Inside: Discover four kid-friendly Christmas activities to help your family focus on Jesus more this year. They’re so fun, you and your kids might just make some new traditions.
It’s the holidays, friends, (i.e. you are busy, busy, busy), so I’ll keep this intro short and get to what you’re really here for: ways to add more faith to your festivities without all the fuss.
In this post, Sarah and I are giving you our easiest, most fun, kid-approved ideas for adding meaning to your holidays. We’ve included tweaks for each age group so everyone from toddler to tween can be engaged. Plus, free printables to make your life easier.
Of course, doing all these activities is probably a little much. But picking one or two might be just the thing to help you and your kids prepare your hearts for Christmas.
“Names of Jesus” Christmas ACTIVITY FOR KIDS
This became a family tradition a few years ago after a friend gave me the idea. (Thank you, Michelle!) It’s one of my favorite kid-friendly, Jesus-focused Christmas activities because it really helps us center our hearts as Christmas approaches. It’s fun, it quickly captures kids’ attention, and (critical for busy parents) it’s easy. Plus, we can take it deep or keep it simple depending on the time we have and–let’s be honest–the kids’ attention spans.
- It all starts when I take the baby Jesus figure out of our nativity scene and hide it somewhere in the house. (If you don’t have a nativity set, you could hide an ornament or even a coloring book page showing baby Jesus.)
- Along with baby Jesus, I hide a card with a name of Jesus from the Bible like “Light of the World” or “Bread of Life.”
- Then I make a big deal about the baby Jesus figure disappearing and ask the kids to go look for it. (Of course, now that my kids are older, they know what’s up. But that also means I can pick trickier hiding places, so it’s still fun.)
- When the kids find him, we read the card together and talk about it. So simple!
The beauty of this Jesus-focused Christmas activity is you can adjust it to fit your schedule (or in my case, chaos). We usually start about a week before Christmas and (try to) do one name a day until Christmas, but you could also start earlier and spread out the fun. Or do them all at once like a big game of hide-and-go-seek.
Get Your “Names of Jesus” CHristmas Activity Cards for Kids
To make this activity even easier, we’ve made six foldable cards for you to download and print. Each card has a name of Jesus, a picture, a Bible verse, an explanation, and a scripture for further study.
For example, the card “Jesus is the Light of the World” includes:
- Name of Jesus: Light of the World
- Picture: Candle
- Bible verse: When Jesus spoke again to the people, he said, “I am the light of the world. Whoever follows me will never walk in darkness, but will have the light of life,” John 8:12
- Explanation: Light helps us see. Jesus came to help us see what God is like. He came so we could see the truth about God’s love and follow God’s ways.
- Scripture reference for further study: John 1:4-5, 9, 18
AGE GROUP TWEAKS For the Names of Jesus Activity
- Younger kids are very concrete thinkers and tend to take things literally. You may want to explain that some names of Jesus are word pictures. They use familiar things (bread) to explain unfamiliar things (Jesus gives life).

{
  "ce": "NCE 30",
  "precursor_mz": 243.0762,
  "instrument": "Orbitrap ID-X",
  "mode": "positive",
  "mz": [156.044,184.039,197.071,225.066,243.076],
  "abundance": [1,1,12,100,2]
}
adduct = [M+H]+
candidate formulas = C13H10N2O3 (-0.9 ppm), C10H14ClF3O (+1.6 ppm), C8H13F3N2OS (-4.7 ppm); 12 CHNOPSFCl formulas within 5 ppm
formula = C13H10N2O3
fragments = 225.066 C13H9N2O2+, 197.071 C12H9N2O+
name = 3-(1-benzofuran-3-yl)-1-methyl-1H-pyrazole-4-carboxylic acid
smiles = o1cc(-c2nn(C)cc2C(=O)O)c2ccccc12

- If some of your kids are too old for hide-and-seek, let them hide the cards for their younger siblings. Of course, you may want to make sure they’re not too good at hiding.
- If all your kids are older, you could skip the hiding altogether, and just discuss the cards over dinner with questions like:
- How has Jesus been the “Good Shepherd” to you? Can you think of a specific time when you sensed God was meeting your needs?
- When have you seen Jesus show up as “Light of the World”?
I’ll let Sarah take it from here. xoxo Valerie
“Christmas Story Project” ACTIVITY FOR KIDS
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In this activity, we help kids focus on Jesus by telling the Christmas story slowly over 12 days. This multi-sensory approach enlivens one element of the biblical narrative each day. There is a key truth, a song, a short prayer, and a Bible verse.
For example, on the second day we talk about Mary and how she trusted God in the middle of a miracle that she didn’t completely understand.
- Key Truth: We can trust God.
- Song: “What Child is This?”
- Prayer: We trust you, Lord.
- Scripture: “Trust in the Lord with all your heart, and lean not on your own understanding.” Proverbs 3:5
When I first created this for my two-year-old daughter (who is now 14), I wrote each short lesson on a half sheet of cardstock. I added a corresponding coloring page torn out from a cheap coloring book. Then I rolled it all up like a scroll, which she “unwrapped” each day. I still remember how excited she got about the simple act of unrolling the scroll. (Christmas magic!)
Each day, we retold the earlier parts of the story before opening the new scroll and used the pictures she colored to help us remember. Of course, you could add more to this: an inexpensive Christmas sticker book or a quick craft. However, simply building on the story a little each day creates plenty of anticipation and excitement on its own.
Get the “Christmas Story Project” ACTIVITY CARDS FOR KIDS
To make it even easier, we created some printable “scrolls” that are ready to roll!
Age Group Tweaks for the “Christmas Story Project”
- For very young kids, keep the story short, and repeat the “key truth” often during the reading and throughout the day.